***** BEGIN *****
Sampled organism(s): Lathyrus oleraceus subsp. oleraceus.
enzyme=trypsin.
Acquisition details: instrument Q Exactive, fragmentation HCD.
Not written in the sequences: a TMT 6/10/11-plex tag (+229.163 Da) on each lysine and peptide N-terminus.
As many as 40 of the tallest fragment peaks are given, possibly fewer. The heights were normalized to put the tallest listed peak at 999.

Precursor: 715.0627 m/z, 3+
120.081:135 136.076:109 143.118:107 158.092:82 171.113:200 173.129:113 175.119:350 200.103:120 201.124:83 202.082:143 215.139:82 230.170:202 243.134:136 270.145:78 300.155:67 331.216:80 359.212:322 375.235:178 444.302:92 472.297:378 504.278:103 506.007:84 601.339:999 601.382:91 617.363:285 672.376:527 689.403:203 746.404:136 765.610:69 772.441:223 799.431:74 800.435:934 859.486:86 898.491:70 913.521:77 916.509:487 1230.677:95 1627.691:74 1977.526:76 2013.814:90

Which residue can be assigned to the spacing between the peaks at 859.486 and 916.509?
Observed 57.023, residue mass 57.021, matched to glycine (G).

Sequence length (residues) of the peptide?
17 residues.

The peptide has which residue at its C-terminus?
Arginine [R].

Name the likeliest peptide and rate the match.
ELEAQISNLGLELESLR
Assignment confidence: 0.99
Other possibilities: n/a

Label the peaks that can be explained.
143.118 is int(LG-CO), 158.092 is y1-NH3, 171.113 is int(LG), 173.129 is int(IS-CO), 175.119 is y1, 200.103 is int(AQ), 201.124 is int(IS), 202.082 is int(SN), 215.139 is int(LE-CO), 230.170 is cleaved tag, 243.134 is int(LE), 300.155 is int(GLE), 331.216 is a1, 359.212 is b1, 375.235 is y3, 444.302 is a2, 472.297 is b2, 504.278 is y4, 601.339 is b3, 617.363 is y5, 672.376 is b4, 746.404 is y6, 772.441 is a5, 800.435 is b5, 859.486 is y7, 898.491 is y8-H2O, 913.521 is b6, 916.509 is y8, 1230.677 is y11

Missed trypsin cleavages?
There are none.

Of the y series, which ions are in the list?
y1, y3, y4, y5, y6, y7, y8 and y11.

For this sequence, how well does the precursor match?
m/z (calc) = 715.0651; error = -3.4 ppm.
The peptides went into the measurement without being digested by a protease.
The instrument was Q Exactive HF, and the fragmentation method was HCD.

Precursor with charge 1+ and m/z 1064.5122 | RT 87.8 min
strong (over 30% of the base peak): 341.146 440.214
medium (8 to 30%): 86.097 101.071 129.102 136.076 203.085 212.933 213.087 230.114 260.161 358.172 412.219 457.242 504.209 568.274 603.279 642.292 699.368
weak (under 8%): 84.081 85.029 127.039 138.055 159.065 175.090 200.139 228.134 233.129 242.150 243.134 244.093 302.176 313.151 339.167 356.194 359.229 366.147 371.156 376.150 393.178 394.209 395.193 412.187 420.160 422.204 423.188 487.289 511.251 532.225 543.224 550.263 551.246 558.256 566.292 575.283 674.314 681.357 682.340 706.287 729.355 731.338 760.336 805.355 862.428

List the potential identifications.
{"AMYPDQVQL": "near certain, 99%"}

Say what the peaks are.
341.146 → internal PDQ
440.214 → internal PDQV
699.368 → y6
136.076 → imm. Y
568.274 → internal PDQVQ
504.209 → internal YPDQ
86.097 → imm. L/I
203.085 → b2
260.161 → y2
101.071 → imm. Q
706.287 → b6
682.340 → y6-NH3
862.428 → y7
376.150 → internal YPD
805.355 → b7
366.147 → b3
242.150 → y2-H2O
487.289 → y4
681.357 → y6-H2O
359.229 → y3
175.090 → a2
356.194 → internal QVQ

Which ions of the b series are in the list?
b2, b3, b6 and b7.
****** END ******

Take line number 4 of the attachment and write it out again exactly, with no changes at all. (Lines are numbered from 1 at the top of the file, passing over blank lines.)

Not written in the sequences: a TMT 6/10/11-plex tag (+229.163 Da) on each lysine and peptide N-terminus.